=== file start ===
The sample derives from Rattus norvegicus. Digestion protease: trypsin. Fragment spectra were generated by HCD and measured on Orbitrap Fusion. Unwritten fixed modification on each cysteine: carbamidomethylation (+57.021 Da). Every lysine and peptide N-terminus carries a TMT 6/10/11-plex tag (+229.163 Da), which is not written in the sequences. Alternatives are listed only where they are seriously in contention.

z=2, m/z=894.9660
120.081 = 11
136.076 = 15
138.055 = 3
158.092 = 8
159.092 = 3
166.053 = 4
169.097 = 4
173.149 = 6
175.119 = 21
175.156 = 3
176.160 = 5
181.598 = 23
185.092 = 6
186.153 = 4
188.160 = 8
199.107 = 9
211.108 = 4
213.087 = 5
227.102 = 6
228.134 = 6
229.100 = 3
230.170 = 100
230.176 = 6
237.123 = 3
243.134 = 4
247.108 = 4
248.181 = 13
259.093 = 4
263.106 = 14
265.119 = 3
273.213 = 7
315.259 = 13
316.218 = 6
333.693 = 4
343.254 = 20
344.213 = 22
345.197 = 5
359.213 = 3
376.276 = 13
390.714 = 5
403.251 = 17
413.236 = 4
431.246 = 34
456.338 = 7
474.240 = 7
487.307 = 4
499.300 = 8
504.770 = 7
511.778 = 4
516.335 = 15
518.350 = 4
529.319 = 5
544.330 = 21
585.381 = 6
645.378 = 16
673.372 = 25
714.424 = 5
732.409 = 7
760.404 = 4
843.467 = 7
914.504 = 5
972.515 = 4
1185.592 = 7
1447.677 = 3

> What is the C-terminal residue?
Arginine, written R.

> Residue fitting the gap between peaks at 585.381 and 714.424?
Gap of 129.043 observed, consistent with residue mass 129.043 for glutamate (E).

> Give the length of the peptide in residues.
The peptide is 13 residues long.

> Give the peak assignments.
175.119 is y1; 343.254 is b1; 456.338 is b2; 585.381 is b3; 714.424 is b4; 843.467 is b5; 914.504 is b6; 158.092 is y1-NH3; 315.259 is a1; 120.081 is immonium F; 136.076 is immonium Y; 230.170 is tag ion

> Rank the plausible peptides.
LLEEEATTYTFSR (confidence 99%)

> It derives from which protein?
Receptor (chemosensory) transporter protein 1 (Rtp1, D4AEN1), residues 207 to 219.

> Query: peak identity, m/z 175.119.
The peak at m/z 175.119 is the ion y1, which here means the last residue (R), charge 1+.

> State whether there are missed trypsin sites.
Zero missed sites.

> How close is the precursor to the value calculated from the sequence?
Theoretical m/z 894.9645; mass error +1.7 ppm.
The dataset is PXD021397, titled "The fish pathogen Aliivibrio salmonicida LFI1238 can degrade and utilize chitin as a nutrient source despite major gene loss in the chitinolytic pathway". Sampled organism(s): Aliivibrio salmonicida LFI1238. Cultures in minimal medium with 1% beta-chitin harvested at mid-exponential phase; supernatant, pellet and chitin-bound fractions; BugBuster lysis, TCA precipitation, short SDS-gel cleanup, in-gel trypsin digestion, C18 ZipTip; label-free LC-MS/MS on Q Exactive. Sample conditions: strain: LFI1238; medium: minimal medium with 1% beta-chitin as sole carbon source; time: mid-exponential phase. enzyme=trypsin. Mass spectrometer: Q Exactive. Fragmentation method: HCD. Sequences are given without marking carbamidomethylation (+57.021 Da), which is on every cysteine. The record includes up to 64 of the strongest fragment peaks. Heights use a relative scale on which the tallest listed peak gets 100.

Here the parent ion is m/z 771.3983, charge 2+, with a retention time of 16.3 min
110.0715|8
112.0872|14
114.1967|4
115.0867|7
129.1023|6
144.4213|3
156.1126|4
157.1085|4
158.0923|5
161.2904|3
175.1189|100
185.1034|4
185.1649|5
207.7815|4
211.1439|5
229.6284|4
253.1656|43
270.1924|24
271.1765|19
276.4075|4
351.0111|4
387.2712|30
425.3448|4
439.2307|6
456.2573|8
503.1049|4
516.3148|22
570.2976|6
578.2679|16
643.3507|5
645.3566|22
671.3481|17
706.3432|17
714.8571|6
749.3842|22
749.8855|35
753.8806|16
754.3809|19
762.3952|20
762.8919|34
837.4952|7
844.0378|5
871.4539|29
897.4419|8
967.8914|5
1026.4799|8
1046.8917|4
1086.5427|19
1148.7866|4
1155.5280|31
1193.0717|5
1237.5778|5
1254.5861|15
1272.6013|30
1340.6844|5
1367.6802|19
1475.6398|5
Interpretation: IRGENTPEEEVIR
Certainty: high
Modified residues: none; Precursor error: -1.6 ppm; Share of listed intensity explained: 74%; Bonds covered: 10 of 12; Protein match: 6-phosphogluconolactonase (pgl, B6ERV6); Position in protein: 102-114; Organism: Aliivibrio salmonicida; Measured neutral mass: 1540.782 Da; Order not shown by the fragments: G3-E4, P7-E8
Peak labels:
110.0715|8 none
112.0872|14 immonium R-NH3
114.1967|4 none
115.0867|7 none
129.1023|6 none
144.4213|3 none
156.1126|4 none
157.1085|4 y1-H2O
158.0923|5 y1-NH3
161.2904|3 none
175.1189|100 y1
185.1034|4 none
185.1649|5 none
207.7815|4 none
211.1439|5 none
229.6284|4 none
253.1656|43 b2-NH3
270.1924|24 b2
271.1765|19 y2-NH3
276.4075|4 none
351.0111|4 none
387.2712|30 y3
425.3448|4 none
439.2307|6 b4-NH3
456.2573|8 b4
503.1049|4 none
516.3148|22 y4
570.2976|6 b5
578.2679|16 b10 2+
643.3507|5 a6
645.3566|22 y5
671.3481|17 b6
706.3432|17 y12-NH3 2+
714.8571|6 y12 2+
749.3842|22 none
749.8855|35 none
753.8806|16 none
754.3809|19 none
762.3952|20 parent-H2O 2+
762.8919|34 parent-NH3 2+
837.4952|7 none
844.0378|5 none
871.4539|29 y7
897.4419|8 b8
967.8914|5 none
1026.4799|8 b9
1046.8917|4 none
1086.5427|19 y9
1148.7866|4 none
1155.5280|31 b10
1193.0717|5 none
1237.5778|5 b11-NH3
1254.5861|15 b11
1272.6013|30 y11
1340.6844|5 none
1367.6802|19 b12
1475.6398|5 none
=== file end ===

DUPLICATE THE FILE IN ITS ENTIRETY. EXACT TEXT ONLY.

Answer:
The sample derives from Rattus norvegicus. Digestion protease: trypsin. Fragment spectra were generated by HCD and measured on Orbitrap Fusion. Unwritten fixed modification on each cysteine: carbamidomethylation (+57.021 Da). Every lysine and peptide N-terminus carries a TMT 6/10/11-plex tag (+229.163 Da), which is not written in the sequences. Alternatives are listed only where they are seriously in contention.

z=2, m/z=894.9660
120.081 = 11
136.076 = 15
138.055 = 3
158.092 = 8
159.092 = 3
166.053 = 4
169.097 = 4
173.149 = 6
175.119 = 21
175.156 = 3
176.160 = 5
181.598 = 23
185.092 = 6
186.153 = 4
188.160 = 8
199.107 = 9
211.108 = 4
213.087 = 5
227.102 = 6
228.134 = 6
229.100 = 3
230.170 = 100
230.176 = 6
237.123 = 3
243.134 = 4
247.108 = 4
248.181 = 13
259.093 = 4
263.106 = 14
265.119 = 3
273.213 = 7
315.259 = 13
316.218 = 6
333.693 = 4
343.254 = 20
344.213 = 22
345.197 = 5
359.213 = 3
376.276 = 13
390.714 = 5
403.251 = 17
413.236 = 4
431.246 = 34
456.338 = 7
474.240 = 7
487.307 = 4
499.300 = 8
504.770 = 7
511.778 = 4
516.335 = 15
518.350 = 4
529.319 = 5
544.330 = 21
585.381 = 6
645.378 = 16
673.372 = 25
714.424 = 5
732.409 = 7
760.404 = 4
843.467 = 7
914.504 = 5
972.515 = 4
1185.592 = 7
1447.677 = 3

> What is the C-terminal residue?
Arginine, written R.

> Residue fitting the gap between peaks at 585.381 and 714.424?
Gap of 129.043 observed, consistent with residue mass 129.043 for glutamate (E).

> Give the length of the peptide in residues.
The peptide is 13 residues long.

> Give the peak assignments.
175.119 is y1; 343.254 is b1; 456.338 is b2; 585.381 is b3; 714.424 is b4; 843.467 is b5; 914.504 is b6; 158.092 is y1-NH3; 315.259 is a1; 120.081 is immonium F; 136.076 is immonium Y; 230.170 is tag ion

> Rank the plausible peptides.
LLEEEATTYTFSR (confidence 99%)

> It derives from which protein?
Receptor (chemosensory) transporter protein 1 (Rtp1, D4AEN1), residues 207 to 219.

> Query: peak identity, m/z 175.119.
The peak at m/z 175.119 is the ion y1, which here means the last residue (R), charge 1+.

> State whether there are missed trypsin sites.
Zero missed sites.

> How close is the precursor to the value calculated from the sequence?
Theoretical m/z 894.9645; mass error +1.7 ppm.
The dataset is PXD021397, titled "The fish pathogen Aliivibrio salmonicida LFI1238 can degrade and utilize chitin as a nutrient source despite major gene loss in the chitinolytic pathway". Sampled organism(s): Aliivibrio salmonicida LFI1238. Cultures in minimal medium with 1% beta-chitin harvested at mid-exponential phase; supernatant, pellet and chitin-bound fractions; BugBuster lysis, TCA precipitation, short SDS-gel cleanup, in-gel trypsin digestion, C18 ZipTip; label-free LC-MS/MS on Q Exactive. Sample conditions: strain: LFI1238; medium: minimal medium with 1% beta-chitin as sole carbon source; time: mid-exponential phase. enzyme=trypsin. Mass spectrometer: Q Exactive. Fragmentation method: HCD. Sequences are given without marking carbamidomethylation (+57.021 Da), which is on every cysteine. The record includes up to 64 of the strongest fragment peaks. Heights use a relative scale on which the tallest listed peak gets 100.

Here the parent ion is m/z 771.3983, charge 2+, with a retention time of 16.3 min
110.0715|8
112.0872|14
114.1967|4
115.0867|7
129.1023|6
144.4213|3
156.1126|4
157.1085|4
158.0923|5
161.2904|3
175.1189|100
185.1034|4
185.1649|5
207.7815|4
211.1439|5
229.6284|4
253.1656|43
270.1924|24
271.1765|19
276.4075|4
351.0111|4
387.2712|30
425.3448|4
439.2307|6
456.2573|8
503.1049|4
516.3148|22
570.2976|6
578.2679|16
643.3507|5
645.3566|22
671.3481|17
706.3432|17
714.8571|6
749.3842|22
749.8855|35
753.8806|16
754.3809|19
762.3952|20
762.8919|34
837.4952|7
844.0378|5
871.4539|29
897.4419|8
967.8914|5
1026.4799|8
1046.8917|4
1086.5427|19
1148.7866|4
1155.5280|31
1193.0717|5
1237.5778|5
1254.5861|15
1272.6013|30
1340.6844|5
1367.6802|19
1475.6398|5
Interpretation: IRGENTPEEEVIR
Certainty: high
Modified residues: none; Precursor error: -1.6 ppm; Share of listed intensity explained: 74%; Bonds covered: 10 of 12; Protein match: 6-phosphogluconolactonase (pgl, B6ERV6); Position in protein: 102-114; Organism: Aliivibrio salmonicida; Measured neutral mass: 1540.782 Da; Order not shown by the fragments: G3-E4, P7-E8
Peak labels:
110.0715|8 none
112.0872|14 immonium R-NH3
114.1967|4 none
115.0867|7 none
129.1023|6 none
144.4213|3 none
156.1126|4 none
157.1085|4 y1-H2O
158.0923|5 y1-NH3
161.2904|3 none
175.1189|100 y1
185.1034|4 none
185.1649|5 none
207.7815|4 none
211.1439|5 none
229.6284|4 none
253.1656|43 b2-NH3
270.1924|24 b2
271.1765|19 y2-NH3
276.4075|4 none
351.0111|4 none
387.2712|30 y3
425.3448|4 none
439.2307|6 b4-NH3
456.2573|8 b4
503.1049|4 none
516.3148|22 y4
570.2976|6 b5
578.2679|16 b10 2+
643.3507|5 a6
645.3566|22 y5
671.3481|17 b6
706.3432|17 y12-NH3 2+
714.8571|6 y12 2+
749.3842|22 none
749.8855|35 none
753.8806|16 none
754.3809|19 none
762.3952|20 parent-H2O 2+
762.8919|34 parent-NH3 2+
837.4952|7 none
844.0378|5 none
871.4539|29 y7
897.4419|8 b8
967.8914|5 none
1026.4799|8 b9
1046.8917|4 none
1086.5427|19 y9
1148.7866|4 none
1155.5280|31 b10
1193.0717|5 none
1237.5778|5 b11-NH3
1254.5861|15 b11
1272.6013|30 y11
1340.6844|5 none
1367.6802|19 b12
1475.6398|5 none